Bikes on trains?

Discussion in 'Commuting' started by Randombiker9, 20 Feb 2018.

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  1. Randombiker9

    Randombiker9 Well-Known Member

    So i have some questions about taking a normal hybrid bike on a train as:

    1. If you do this do you have to reserve a space?
    2. Are there any restrictions
    3. what happens if your bicycle gets stolen on the train?
    4. any other info?
    I'm wondering as i've applied for a job which i can only get to by a train and then 35 min cycle because 2 hours would be way to long for me to cycle from my area.
     
  2. Supersuperleeds

    Supersuperleeds Guru

    Location:
    Leicester
    It depends on which train operator you are going to be using.
     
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  3. NorthernDave

    NorthernDave Never used Über Member

    As @Supersuperleeds says, it depends which train operator run the service.

    Up here in Gods Own County, Northern officially have a "two bikes per train" rule but with no pre-booking, it's technically first come first served.
    I've never seen anyone turned away though, but it could happen. Regularly on my journey to work there will be 3 or 4 bikes on the train and no-one seems phased.

    Trans Pennine Express have a two bikes pre-booked rule, but we got 4 on a train back from Scarborough after one of @nickyboy 's legendary rides with no trouble - just a polite request with sensible stowing and the guard was fine. Then another cyclist got on at the next stop making 5 bikes on the train. The only problem is that TPX will then reserve you a seat at the opposite end of the train meaning you can't see your bike...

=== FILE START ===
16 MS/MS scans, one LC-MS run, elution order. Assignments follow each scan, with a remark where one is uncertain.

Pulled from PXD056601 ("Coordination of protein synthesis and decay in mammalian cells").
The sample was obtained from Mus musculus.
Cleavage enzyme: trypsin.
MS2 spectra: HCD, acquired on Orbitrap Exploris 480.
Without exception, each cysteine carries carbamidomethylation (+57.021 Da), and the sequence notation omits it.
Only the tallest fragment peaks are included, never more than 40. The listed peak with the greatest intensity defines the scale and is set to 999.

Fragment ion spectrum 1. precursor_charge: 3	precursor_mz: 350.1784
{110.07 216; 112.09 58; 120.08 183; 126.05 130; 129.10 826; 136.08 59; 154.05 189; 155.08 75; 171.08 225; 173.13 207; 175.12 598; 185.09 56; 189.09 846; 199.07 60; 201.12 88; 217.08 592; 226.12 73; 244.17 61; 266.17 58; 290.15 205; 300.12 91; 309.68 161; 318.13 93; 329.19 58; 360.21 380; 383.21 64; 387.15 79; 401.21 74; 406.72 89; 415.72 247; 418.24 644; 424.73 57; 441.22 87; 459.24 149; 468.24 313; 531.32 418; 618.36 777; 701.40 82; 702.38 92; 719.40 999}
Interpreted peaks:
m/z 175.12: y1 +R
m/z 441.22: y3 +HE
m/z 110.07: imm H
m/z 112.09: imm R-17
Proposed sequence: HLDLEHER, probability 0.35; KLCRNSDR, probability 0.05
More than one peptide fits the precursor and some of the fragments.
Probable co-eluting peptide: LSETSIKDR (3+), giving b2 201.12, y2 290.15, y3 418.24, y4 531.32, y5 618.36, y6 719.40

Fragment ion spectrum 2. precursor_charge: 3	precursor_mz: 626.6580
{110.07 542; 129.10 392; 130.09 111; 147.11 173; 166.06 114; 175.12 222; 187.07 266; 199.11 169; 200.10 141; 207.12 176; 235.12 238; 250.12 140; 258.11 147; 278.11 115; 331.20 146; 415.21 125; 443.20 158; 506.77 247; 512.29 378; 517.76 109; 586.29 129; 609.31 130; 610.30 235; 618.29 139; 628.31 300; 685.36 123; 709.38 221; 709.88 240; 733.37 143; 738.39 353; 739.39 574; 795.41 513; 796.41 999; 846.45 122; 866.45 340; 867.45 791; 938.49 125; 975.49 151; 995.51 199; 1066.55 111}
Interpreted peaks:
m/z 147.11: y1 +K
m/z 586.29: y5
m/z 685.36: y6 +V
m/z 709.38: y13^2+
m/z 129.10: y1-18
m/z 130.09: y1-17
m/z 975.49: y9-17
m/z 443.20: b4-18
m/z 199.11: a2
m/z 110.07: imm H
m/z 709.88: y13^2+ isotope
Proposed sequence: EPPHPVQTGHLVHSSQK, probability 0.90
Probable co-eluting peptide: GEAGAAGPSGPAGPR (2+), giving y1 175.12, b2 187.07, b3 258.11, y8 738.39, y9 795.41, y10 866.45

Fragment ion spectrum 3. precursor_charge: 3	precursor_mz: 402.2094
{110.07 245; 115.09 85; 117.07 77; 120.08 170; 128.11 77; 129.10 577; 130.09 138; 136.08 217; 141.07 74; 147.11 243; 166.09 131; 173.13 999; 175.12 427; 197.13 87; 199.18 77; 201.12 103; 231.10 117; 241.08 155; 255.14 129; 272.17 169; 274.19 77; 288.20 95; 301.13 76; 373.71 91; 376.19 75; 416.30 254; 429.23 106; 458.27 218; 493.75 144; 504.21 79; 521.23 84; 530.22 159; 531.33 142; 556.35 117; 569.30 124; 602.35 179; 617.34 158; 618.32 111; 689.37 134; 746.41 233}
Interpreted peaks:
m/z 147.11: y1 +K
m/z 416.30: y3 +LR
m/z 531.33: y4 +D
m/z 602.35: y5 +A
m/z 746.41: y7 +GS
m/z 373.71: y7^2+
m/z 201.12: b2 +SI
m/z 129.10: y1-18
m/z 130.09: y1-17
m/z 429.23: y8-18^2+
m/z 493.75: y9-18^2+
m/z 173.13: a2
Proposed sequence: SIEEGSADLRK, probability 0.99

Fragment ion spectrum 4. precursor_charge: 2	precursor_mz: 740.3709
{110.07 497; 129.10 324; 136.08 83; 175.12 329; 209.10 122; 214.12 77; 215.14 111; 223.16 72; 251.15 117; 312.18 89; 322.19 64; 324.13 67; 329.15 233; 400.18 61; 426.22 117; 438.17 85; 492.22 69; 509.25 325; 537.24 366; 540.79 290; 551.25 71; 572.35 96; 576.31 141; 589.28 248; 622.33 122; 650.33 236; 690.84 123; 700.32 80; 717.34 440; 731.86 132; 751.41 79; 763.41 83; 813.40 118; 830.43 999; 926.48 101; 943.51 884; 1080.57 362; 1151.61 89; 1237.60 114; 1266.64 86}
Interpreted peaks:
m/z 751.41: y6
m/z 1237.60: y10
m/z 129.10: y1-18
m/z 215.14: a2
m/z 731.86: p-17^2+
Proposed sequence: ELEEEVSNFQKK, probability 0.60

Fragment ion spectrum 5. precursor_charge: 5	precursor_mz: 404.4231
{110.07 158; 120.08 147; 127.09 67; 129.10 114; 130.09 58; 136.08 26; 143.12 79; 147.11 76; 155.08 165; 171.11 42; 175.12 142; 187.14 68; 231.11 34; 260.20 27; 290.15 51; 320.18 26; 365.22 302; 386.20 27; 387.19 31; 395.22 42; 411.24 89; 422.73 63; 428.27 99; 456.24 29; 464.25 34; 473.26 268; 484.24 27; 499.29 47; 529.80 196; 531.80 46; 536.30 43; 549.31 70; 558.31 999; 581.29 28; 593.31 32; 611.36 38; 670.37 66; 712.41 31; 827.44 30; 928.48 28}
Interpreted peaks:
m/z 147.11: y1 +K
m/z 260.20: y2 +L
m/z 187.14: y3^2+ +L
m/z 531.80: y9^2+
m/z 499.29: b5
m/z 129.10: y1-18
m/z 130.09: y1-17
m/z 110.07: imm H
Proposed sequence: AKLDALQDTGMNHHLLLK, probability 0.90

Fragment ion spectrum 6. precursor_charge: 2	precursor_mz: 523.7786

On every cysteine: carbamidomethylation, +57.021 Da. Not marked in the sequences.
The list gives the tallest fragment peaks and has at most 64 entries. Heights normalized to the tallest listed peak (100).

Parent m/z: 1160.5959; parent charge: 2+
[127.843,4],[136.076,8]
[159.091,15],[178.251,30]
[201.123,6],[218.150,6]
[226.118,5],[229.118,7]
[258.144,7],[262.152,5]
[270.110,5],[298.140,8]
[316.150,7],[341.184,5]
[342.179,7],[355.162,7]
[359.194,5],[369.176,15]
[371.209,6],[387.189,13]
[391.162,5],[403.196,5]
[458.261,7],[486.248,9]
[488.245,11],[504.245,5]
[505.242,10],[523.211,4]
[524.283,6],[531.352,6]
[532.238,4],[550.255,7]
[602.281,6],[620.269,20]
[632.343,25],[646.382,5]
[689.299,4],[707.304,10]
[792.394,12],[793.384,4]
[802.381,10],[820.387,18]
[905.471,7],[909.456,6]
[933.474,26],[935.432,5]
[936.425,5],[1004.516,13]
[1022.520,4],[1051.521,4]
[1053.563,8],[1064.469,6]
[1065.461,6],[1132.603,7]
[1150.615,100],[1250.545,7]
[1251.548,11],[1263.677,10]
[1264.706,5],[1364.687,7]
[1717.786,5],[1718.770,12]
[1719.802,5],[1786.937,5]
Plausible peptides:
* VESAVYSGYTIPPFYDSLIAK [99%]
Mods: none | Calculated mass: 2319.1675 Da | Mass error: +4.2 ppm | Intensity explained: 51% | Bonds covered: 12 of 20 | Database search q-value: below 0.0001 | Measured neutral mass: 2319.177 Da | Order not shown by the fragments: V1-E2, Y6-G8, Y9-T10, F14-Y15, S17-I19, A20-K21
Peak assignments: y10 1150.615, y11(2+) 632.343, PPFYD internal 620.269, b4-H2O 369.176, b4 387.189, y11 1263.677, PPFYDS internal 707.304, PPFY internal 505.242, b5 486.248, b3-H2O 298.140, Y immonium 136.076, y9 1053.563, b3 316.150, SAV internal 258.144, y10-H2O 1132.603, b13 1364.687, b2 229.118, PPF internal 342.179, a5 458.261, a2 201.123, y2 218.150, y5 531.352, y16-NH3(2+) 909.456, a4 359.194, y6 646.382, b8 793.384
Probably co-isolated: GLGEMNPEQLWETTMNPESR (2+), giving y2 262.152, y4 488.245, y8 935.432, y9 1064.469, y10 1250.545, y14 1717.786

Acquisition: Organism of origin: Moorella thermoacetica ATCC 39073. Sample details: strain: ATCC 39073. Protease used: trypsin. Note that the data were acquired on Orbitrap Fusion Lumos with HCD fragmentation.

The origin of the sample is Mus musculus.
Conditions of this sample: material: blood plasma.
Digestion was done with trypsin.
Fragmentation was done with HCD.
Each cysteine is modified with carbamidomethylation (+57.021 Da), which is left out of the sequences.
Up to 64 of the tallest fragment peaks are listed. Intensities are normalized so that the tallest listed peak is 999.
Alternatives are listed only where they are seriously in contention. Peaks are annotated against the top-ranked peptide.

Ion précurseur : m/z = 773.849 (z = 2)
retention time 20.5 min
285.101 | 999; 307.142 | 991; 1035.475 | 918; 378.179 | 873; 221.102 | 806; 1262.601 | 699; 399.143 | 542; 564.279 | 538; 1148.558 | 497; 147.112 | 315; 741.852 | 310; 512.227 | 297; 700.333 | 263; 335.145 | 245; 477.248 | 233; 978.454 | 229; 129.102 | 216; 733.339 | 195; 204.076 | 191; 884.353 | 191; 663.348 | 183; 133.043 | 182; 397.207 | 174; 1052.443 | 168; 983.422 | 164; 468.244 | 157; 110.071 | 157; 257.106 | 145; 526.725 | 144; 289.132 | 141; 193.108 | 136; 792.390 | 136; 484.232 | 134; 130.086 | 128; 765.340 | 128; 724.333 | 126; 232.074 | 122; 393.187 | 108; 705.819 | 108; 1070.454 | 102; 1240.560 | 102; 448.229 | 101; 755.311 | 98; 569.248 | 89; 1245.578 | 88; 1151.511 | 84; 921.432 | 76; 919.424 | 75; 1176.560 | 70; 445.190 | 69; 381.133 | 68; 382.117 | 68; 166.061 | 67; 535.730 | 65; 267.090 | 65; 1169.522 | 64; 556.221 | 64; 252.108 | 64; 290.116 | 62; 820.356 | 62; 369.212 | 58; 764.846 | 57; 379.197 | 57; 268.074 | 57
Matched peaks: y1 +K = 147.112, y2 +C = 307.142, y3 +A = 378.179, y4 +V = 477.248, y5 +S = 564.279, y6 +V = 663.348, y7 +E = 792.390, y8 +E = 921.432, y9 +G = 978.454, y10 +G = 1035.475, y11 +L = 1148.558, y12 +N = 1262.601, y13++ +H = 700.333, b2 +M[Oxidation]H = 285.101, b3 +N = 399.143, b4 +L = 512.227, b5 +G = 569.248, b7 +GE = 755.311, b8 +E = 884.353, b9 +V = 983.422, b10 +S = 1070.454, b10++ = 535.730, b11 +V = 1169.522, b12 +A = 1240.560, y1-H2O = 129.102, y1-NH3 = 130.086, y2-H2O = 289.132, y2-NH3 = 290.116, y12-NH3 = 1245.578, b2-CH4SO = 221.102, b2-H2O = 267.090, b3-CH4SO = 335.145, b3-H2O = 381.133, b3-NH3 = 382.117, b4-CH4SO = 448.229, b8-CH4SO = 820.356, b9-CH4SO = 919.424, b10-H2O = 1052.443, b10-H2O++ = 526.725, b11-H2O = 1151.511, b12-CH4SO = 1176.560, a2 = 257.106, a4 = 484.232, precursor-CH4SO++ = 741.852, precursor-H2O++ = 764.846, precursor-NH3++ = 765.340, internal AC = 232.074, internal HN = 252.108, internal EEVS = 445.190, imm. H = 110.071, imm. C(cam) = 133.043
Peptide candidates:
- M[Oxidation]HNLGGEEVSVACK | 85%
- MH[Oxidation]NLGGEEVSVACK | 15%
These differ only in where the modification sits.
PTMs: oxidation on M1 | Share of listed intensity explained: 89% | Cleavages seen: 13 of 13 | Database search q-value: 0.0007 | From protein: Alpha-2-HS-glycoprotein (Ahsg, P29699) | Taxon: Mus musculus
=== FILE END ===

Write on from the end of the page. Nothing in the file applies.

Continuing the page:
Virgin East Coast and Cross Country are apparently a lot more pedantic about it, with compulsory booking. Virgin make you lock the bike in a compartment that only train crew have access to (so hope they remember at your stop!)

    Edit to add: you need to keep an eye on your bike throughout - if it gets stolen the train company won't be interested. Check first as some have rules that forbid you locking the bike on the train.
    If I take my bike on a train I normally either stay with it, unless I can get a seat where it's in direct line of sight and close enough to react if anything happens.
     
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  4. mjr

    mjr Comfy armchair to one person & a plank to the next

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  5. Go to the National Rail enquiries site.
    Look up a train journey that you are interested in.

    When it displays the timetable, click on details
    upload_2018-2-20_19-53-6.png


    The next page will have a cycle icon. Click on it, eg.
    upload_2018-2-20_19-56-8.png
    This will then give you the bike conditions for the train company operating that service.
     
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  6. OP
    OP
    Randombiker9

    Randombiker9 Well-Known Member

    Thanks guys i live in berkshire. So most of the trains are GWR (Great western railway) although seen a couple of cross country and that's all i've seen.
     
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  7. TinyMyNewt

    TinyMyNewt An execrable pun

    Location:
    South coast, UK
    Southern will not let any full-size bikes on trains heading towards Brighton or London before 9 am. You wouldn't physically be able to get on with a bike anyway, as those trains are rammed.